Each year for as long as I can remember pundits, experts, and talking heads are offering their projections (guesses) about the new year and what to expect from the market. There are a few ‘techniques’ that seem to be used each year such as the January Barometer, the Super Bowl Indicators, etc. Let’s review what they are then I’ll try to shoot them in the head to put them out of your misery.
The January barometer is based on the view held by many in the stock market that the performance of the S&P 500 index between the first and 31st of January reliably forecasts the stock market's performance for the year. That is, if the S&P 500 index is higher at the end of January than it was at the beginning, then stock prices will be higher at the end of the year than they were at the beginning of the year. Likewise, a decline in the S&P 500 in January forecasts a decline in stock prices over the year.
For that concept to even appear in a blog about technical analysis is nonsense. My answer to the January Barometer is the same as my answer to the Sell in May and Go Away. Pure statistics! You cannot make reliable investment decisions based upon statistics. Well actually, you can; you just won’t be doing so for long. Here’s the problem with these statistically based concepts: Everyone seems to forget that if it is right 70% of the time, there are years that contribute to the 30% of the time it is wrong. And there may be many of those ‘wrong’ years in a row. Do not pay any attention to this nonsense.
At one point, someone offered the view that the first 5 days of January revealed how the month would play out. Again, probably based upon statistics. Statistics are, however, a great way to help understand how the markets have acted in the past; you just can't make trading decisions from them.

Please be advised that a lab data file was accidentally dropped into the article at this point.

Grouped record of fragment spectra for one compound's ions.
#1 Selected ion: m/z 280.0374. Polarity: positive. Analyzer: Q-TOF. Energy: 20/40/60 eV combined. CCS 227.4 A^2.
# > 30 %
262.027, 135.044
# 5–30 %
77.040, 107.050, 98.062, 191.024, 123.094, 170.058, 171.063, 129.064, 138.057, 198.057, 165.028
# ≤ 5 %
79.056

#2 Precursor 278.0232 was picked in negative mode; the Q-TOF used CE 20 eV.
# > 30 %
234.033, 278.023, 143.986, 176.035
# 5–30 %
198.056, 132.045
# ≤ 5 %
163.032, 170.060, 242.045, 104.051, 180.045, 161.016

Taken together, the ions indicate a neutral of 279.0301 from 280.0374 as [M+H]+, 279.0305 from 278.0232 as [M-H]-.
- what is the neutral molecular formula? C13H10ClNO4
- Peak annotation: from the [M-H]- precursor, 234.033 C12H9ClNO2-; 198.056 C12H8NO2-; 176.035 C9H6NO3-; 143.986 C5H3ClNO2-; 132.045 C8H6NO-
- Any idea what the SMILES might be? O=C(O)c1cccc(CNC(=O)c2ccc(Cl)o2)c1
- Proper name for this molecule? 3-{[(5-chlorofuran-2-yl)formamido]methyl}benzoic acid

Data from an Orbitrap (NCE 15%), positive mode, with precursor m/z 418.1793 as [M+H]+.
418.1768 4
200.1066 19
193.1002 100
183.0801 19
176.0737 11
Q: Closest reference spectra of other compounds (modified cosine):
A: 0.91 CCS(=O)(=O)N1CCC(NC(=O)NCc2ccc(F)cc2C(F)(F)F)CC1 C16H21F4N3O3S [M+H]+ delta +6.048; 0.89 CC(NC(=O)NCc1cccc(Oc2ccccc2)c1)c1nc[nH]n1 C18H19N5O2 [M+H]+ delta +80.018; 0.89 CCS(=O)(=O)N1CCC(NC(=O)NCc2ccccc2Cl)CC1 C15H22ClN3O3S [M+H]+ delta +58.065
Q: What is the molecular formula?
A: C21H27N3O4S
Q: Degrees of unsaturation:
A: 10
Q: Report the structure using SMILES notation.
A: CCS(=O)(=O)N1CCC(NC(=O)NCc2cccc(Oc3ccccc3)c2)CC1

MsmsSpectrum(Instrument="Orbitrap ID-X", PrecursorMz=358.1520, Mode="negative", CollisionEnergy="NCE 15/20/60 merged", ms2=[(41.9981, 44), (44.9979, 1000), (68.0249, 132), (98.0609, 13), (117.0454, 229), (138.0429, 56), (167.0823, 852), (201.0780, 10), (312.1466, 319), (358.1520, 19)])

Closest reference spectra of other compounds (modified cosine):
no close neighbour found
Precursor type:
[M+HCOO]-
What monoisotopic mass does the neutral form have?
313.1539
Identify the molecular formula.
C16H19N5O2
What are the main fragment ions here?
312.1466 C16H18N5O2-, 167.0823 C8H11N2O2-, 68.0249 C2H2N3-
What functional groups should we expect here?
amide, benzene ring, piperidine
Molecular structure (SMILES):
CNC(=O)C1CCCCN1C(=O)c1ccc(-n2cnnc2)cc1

Super Bowl Indicator
The Super Bowl Indicator goes back to when there were separate football leagues, but now it boils down to this: If a National Football Conference team wins the Super Bowl, then the Dow Jones Industrial Average will rise for the year. If an American Football Conference team wins, then the index will fall.
Sorry, I cannot bring myself to even comment on this one.
Sell in May and Go Away
Let’s say you tested the “Sell in May” concept by first choosing exactly when to sell and exactly when to buy again in November and the results over the last 60 years shows it worked 75% of the time. I’m not even going to address the issue of how to determine “it worked” but only that it was profitable on an absolute basis. Now, armed with that statistic, would you actually sell in May and buy again next November? I seriously doubt it. It just might be the beginning of a period of time that contributes to the 25% of the time it doesn’t work – maybe for the next 4-5 years. Would you stick with it? Of course not, investing decisions based solely upon statistical evidence are unsound. For a more detailed and withering comment on these things see Technical Analysis Magic and Technical Analysis Magic II.
I’m sure there are other nonsensical items but this is enough to get the message across. You must make yourself ignore this crap; it will not help you in any way, shape, or form. It just sounds so darn believable though! Ignore it. And finally, no indicator (even a good technical analysis indicator) is right all the time; fortunately, you don’t have to be right all the time. You just need to ensure that you do not hold onto losers and keep your emotions out of the game. Choose some good reliable indicators and stick with them. Learn how they respond during different market environments and master the interpretation of them. And remember, when your favorite indicator fails you, avoid thinking that this time is different, it probably is not.
Dance with the Trend,